For any polynomial $f(x)$ of degree $6$ or less, define $F_i = f(\alpha^{-i})$, $0 \leq i \leq 6,$ and $F(z) = \sum_{i=0}^6 F_i z^i$ as the Fourier transform of $f(x)$. Then, $f_j = F(\alpha^j) = \sum_{j=0}^6 F_j\alpha^j$ and $f(x)$ is called the inverse Fourier transform of $F(z)$. (The factor $(1/N)$ that shows up in Fourier transforms happens to have value $1$ here). So what is the Fourier transform of $c_{\text{nonsys}}(x)$? We have $$C_{\text{nonsys}, i} = c_{\text{nonsys}}(\alpha^{-i}) = \begin{cases}0, & i = 3, 4, 5, 6,\\ m(\alpha^{-i})g(\alpha^{-i}), & i = 0, 1, 2\end{cases}$$ since $(\alpha^{-3}, \alpha^{-4},\alpha^{-5},\alpha^{-6}) = (\alpha^{4},\alpha^{3},\alpha^{3},\alpha^{1})$ and $c_{\text{nonsys}}(x)$, being a multiple of $g(x)$ has $\alpha, \alpha^2, \alpha^3, \alpha^4$ as roots. Thus, we have \begin{align*} C_{\text{nonsys}}(z) &= \sum_{i=0}^6 C_{\text{nonsys}, i}z^i\\ &= C_{\text{nonsys}, 0} + C_{\text{nonsys}, i}z + C_{\text{nonsys}, i}z^2\\ &= [m(1)g(1)] + [m(\alpha^{-1})g(\alpha^{-1})]z + [m(\alpha^{-2})g(\alpha^{-2})]z^2 \end{align*} as the "message polynomial" of degree $2$ (or less) which gets encoded into $c_{\text{nonsys}}(x)$ as the "transmit points" codeword.

4
2022-06-25 09:08:21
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Presumably your $\alpha$ is a primitive component pleasing the formula $\alpha^3=\alpha+1$ (in contrast to a primitive component pleasing the formula $\alpha^3=\alpha^2+1$, which is the various other choice) - at the very least that selection permitted me to duplicate your outcomes for both the generator polynomial $g(x)$ along with the polynomial $c_{nonsys}(x)=m(x)g(x)$.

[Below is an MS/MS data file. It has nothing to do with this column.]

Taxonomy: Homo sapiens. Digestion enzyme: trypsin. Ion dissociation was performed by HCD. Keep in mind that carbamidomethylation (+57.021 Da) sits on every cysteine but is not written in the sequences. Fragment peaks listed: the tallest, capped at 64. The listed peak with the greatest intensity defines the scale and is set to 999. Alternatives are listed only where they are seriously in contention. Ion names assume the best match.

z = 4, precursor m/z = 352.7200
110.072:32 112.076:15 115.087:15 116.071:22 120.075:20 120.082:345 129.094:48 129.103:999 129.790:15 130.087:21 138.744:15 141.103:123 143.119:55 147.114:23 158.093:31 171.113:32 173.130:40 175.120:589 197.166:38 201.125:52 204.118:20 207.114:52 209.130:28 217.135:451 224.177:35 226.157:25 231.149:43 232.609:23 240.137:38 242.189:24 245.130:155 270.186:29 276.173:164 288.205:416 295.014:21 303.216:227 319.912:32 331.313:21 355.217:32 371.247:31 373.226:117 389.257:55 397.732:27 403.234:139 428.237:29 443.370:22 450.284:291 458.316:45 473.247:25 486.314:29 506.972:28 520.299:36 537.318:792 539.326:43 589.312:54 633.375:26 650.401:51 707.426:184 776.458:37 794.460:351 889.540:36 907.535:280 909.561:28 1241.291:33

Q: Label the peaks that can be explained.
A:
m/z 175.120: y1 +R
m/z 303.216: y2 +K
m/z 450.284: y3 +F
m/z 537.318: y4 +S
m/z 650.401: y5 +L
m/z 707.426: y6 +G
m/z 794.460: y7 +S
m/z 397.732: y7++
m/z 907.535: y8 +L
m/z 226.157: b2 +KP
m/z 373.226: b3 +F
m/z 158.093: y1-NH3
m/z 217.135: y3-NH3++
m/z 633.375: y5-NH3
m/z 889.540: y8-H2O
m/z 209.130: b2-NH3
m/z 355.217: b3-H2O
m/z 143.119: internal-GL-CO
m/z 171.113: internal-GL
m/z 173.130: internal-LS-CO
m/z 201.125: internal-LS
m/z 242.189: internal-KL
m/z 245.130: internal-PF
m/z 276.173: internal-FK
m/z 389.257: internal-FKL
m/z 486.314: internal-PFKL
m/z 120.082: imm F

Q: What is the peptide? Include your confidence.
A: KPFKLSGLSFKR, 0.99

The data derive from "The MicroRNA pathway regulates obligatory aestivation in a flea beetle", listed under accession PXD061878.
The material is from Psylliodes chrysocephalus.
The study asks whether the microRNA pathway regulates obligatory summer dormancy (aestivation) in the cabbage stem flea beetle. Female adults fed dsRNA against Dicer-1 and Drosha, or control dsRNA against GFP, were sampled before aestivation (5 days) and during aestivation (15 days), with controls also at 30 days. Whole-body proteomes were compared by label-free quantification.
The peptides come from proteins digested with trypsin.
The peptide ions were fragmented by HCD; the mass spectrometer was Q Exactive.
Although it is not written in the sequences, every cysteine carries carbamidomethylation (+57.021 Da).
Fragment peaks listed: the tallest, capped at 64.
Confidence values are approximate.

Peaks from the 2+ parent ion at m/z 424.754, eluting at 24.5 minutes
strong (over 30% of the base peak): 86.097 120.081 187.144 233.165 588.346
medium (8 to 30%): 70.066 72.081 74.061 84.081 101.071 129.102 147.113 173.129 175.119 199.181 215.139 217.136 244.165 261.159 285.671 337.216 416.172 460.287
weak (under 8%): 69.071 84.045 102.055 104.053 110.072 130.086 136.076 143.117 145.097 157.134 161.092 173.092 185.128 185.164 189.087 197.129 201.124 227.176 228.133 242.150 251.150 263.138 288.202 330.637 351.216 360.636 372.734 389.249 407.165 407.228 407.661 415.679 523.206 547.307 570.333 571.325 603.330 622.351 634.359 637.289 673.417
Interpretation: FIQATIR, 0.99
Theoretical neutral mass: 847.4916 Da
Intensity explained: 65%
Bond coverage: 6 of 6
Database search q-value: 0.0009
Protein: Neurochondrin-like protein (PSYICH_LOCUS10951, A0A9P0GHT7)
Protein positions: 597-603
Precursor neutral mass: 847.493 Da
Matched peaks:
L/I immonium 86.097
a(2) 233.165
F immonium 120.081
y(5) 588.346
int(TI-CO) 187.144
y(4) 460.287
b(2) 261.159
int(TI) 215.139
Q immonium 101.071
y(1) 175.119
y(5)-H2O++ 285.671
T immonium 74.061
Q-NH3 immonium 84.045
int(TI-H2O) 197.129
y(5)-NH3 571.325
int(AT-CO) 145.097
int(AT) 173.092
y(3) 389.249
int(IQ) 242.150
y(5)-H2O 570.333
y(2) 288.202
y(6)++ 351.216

Nonetheless, there appears to be a blunder in your formula for the 2nd definition. With this sort of RS - codes, you do not review the message polynomial at absolutely no, just at the components of the multiplicative team. The Wikipedia write-up consents, so you need to compute $$c_{tp}(x)=m(\alpha^6)x^6+m(\alpha^5)x^5+m(\alpha^4)x^4+m(\alpha^3)x^3+m(\alpha^2)x^2+m(\alpha)x+m(1),$$ which amounts to (unless I slipped up) $$c_{tp}(x)=\alpha^6x^6+\alpha x^5+\alpha x^4+\alpha^4 x^3+\alpha^6 x^2+\alpha^4x+1.$$